Race and how sports movies can illustrate wider historical contexts

03 Jun 2016 BY Elinor Walpole in Film Features

8 mins

Race tells the story of the build-up to one of the greatest sporting achievements of all time - African American sprinter Jesse Owens' incredible four gold medals at the 1936 Olympic Games, as he became the most successful performer of any athlete in the competition. Remarkably, the story of the many barriers Jesse had to overcome before his game-changing success is only now - nearly 80 years after the event - getting its first big-screen tribute.

Jesse Owens was the first in his family to go to university, where he became an outstanding athlete, all the while working a night job to pay his tuition fees. At the time, segregation was rife in the United States, and Black men like Jesse were not eligible for the scholarships that other athletes of his calibre would have received. Despite his gruelling schedule, Owens' talent earned him a steady path to victory in every competition he entered - even when up against prejudiced judges that were inclined to downplay his talent. 

With Owens' successes putting him in a position to enter the most prestigious competition of them all - as well as his first chance to compete away from American soil - came great controversy, which is explored in depth in the film. The 1936 Olympic Games were held in Germany, where the Nazi party had come to power, and reports had begun to emerge about the party's systematic harassment of Jews, Gypsies and Black people. The Nazi party was keen to showcase what their country represented - and these ideals rankled people the world over, sparking protests in America. The US Olympic committee was forced to debate whether to risk validating the Nazi's vision by attending the Games, or whether to boycott them due to the human rights issues.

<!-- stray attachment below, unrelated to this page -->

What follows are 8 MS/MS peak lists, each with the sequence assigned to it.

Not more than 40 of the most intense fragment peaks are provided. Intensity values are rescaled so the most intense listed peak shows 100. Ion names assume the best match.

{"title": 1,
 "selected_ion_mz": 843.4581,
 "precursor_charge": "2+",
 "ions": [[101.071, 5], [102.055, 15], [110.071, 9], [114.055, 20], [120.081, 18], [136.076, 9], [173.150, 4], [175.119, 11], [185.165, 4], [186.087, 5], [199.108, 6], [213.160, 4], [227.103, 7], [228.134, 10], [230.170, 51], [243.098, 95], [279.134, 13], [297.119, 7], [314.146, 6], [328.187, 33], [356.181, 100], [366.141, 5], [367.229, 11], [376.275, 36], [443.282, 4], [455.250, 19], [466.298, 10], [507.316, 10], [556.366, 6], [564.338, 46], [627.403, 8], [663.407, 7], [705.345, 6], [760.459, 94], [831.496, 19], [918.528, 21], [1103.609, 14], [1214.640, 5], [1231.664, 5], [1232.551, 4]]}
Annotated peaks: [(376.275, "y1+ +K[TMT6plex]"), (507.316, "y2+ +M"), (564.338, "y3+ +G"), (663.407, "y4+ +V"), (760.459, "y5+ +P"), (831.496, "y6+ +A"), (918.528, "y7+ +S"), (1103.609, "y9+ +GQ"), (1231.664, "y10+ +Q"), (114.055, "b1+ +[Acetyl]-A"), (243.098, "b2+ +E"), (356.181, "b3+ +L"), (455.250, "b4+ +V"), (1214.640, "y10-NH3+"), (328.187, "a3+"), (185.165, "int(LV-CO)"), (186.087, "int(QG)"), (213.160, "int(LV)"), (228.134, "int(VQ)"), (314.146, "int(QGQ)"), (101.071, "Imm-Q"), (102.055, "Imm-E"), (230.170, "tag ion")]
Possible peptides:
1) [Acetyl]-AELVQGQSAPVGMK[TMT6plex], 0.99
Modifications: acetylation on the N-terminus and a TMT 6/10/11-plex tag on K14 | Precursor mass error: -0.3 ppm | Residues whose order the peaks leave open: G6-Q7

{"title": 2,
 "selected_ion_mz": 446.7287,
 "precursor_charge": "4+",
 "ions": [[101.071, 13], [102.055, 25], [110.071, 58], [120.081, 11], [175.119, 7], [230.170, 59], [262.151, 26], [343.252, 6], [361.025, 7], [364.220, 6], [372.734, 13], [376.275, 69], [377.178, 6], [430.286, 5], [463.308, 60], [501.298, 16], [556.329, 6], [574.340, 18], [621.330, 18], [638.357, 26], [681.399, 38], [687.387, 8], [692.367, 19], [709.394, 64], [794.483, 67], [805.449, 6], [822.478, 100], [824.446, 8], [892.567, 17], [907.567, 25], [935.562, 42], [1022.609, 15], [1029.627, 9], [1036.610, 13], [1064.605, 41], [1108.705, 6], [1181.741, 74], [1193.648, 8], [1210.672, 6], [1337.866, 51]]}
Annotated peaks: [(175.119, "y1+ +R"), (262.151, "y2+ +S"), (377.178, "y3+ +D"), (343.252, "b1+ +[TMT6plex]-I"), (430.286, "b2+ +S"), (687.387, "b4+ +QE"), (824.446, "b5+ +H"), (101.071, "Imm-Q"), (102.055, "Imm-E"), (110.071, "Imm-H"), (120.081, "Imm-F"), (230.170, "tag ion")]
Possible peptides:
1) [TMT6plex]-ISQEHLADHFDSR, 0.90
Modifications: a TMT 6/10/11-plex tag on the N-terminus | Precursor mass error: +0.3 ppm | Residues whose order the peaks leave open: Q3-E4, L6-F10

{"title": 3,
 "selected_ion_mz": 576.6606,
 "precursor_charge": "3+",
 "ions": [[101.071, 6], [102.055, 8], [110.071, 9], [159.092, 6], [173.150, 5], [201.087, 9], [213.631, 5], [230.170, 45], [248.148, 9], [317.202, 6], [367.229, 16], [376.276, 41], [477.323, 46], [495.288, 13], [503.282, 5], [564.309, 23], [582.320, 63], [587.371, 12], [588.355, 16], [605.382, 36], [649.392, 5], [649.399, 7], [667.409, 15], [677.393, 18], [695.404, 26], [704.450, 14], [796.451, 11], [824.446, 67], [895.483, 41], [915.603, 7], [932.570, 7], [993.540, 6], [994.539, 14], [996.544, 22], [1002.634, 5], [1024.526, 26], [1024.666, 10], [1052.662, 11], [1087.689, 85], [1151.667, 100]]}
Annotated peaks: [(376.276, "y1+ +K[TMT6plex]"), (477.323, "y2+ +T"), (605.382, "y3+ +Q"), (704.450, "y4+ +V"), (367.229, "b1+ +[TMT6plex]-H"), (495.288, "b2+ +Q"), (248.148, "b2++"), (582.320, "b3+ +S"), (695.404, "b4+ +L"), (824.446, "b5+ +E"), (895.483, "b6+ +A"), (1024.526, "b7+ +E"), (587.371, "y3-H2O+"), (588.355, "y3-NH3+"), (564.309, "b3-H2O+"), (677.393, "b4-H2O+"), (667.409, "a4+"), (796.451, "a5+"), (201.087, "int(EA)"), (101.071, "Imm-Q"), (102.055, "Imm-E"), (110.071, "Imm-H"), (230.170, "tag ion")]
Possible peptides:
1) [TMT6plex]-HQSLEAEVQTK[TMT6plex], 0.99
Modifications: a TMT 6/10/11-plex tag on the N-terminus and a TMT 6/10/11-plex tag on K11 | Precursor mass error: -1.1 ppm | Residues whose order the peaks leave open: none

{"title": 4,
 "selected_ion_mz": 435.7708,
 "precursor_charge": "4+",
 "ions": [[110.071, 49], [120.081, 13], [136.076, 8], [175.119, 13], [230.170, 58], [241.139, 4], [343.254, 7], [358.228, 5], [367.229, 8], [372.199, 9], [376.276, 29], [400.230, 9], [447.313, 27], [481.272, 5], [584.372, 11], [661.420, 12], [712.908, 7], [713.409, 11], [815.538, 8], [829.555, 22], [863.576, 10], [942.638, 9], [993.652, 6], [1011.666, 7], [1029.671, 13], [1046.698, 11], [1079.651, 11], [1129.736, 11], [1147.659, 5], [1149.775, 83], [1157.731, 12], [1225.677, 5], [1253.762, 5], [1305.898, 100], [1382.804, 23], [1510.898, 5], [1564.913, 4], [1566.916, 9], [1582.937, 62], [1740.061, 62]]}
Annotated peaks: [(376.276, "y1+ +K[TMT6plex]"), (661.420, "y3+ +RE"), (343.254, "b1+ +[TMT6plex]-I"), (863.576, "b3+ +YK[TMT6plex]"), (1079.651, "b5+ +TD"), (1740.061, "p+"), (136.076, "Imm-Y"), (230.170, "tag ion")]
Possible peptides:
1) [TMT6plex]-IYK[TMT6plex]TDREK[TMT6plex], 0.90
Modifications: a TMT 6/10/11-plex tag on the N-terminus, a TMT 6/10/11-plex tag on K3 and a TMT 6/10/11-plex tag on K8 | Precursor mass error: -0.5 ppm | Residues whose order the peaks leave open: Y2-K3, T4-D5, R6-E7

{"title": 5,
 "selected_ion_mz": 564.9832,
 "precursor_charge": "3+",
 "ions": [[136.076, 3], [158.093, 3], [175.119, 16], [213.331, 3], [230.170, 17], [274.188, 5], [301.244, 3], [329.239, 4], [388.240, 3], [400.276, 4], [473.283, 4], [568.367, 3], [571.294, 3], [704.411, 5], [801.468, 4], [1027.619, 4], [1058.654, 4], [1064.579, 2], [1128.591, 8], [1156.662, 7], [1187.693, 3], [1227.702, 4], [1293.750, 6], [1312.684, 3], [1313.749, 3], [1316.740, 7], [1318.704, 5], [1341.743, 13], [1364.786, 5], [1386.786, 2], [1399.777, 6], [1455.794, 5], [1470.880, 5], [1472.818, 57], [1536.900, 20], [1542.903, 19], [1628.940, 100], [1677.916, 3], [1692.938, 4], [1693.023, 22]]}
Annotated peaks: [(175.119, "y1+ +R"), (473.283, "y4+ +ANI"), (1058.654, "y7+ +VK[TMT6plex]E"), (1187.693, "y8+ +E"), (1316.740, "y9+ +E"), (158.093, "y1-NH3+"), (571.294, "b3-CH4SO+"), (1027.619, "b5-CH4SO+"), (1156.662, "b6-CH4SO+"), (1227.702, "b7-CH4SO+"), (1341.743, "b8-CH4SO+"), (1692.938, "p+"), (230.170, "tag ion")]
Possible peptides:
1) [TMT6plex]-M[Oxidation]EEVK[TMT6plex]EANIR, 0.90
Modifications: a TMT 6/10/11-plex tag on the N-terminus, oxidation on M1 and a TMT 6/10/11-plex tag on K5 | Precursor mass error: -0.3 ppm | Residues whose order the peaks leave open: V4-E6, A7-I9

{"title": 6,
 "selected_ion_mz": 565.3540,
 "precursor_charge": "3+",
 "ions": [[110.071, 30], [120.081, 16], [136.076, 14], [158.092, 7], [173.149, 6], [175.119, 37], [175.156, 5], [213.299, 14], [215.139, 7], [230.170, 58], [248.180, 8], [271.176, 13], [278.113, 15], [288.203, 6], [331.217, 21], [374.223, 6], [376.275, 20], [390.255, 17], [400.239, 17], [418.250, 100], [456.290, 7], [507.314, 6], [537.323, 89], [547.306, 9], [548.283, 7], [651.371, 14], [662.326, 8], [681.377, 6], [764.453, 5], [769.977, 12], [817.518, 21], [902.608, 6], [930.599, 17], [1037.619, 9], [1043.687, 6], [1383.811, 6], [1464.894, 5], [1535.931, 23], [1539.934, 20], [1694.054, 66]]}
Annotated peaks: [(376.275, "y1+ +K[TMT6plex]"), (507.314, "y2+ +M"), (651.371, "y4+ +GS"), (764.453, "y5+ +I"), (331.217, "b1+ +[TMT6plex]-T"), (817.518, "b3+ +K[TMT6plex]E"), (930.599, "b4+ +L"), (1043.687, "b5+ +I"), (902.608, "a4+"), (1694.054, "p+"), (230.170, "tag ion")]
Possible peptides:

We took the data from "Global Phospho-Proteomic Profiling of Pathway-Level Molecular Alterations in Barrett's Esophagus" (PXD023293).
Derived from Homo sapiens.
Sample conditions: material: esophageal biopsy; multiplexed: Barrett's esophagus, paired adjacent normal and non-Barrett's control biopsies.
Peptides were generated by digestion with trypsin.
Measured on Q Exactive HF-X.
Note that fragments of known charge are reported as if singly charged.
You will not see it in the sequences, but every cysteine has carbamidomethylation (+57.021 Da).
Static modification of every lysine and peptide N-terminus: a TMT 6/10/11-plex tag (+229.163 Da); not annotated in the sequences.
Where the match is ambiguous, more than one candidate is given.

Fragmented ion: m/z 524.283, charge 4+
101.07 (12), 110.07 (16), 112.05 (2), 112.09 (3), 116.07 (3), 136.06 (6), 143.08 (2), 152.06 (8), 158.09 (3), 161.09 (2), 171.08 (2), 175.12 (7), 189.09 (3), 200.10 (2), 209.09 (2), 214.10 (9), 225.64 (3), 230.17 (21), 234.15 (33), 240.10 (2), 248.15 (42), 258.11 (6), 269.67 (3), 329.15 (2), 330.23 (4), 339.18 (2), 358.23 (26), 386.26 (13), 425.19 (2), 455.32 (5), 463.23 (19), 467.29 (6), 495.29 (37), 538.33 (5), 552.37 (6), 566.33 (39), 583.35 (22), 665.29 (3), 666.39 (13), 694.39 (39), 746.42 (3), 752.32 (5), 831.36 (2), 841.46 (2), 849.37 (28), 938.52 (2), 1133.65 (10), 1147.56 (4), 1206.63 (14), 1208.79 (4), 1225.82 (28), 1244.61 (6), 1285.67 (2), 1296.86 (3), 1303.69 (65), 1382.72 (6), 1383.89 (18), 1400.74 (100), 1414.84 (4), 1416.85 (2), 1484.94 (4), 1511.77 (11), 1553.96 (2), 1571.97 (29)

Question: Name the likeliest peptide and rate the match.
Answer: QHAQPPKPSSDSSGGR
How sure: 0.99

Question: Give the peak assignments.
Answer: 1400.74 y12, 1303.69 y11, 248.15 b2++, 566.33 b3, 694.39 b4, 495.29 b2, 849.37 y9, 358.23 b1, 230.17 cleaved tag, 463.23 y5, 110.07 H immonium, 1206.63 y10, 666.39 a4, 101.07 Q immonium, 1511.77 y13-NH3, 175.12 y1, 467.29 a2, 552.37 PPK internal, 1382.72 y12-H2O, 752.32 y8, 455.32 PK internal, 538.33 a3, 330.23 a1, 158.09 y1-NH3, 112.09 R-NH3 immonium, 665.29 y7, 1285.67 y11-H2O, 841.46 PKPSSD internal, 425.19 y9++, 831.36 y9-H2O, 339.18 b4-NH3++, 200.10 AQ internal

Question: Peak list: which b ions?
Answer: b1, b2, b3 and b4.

Major sporting events always shine a light on a country's practices, both positive and negative, and can be a powerful publicity tactic, exemplified in 1974 when Zaire (now the Democratic Republic of the Congo) took the spotlight with the famous 'Rumble in the Jungle' boxing match between Muhammad Ali and George Foreman, immortalised in the documentary When We Were Kings.

In the case of 1936, the Nazis aimed to capture their moment in the international spotlight on celluloid, in order to add to their collection of propaganda. Their notorious films were produced to win support by appealing to nationalistic pride, and stirring up anti-Semitic hatred, epitomised in Leni Riefenstahl's Triumph of the Will. Riefenstahl was also commissioned to film what was supposed to be the Aryan race's sporting success, with the ambitious and technically innovative Olympia. However, Owens' achievements upended the narrative of racial supremacy that the Nazis wanted to broadcast, and in Race this is presented as a dilemma for Riefenstahl, who is shown being as captivated as the crowds by the beauty and dynamism of Owens' performances. Despite the undermining effect on Nazi messaging, and the disapproval of propaganda minister Joseph Goebbels, Riefenstahl simply could not resist the cinematic appeal of Owens. 

With Owens positioned to bring glory to the US, people looked to him to set an example, especially as a Black man who had captured the public imagination and was on his way to becoming an icon. However, it was not a simple choice - some were keen for him to abstain, in order to make a statement about the civil rights situation back in the US, and to show solidarity with the oppressed German people that did not align with the Nazi ideology. Others, meanwhile, did wish for him to compete in order to seize an opportunity to publicly disprove the Nazi's racist theories.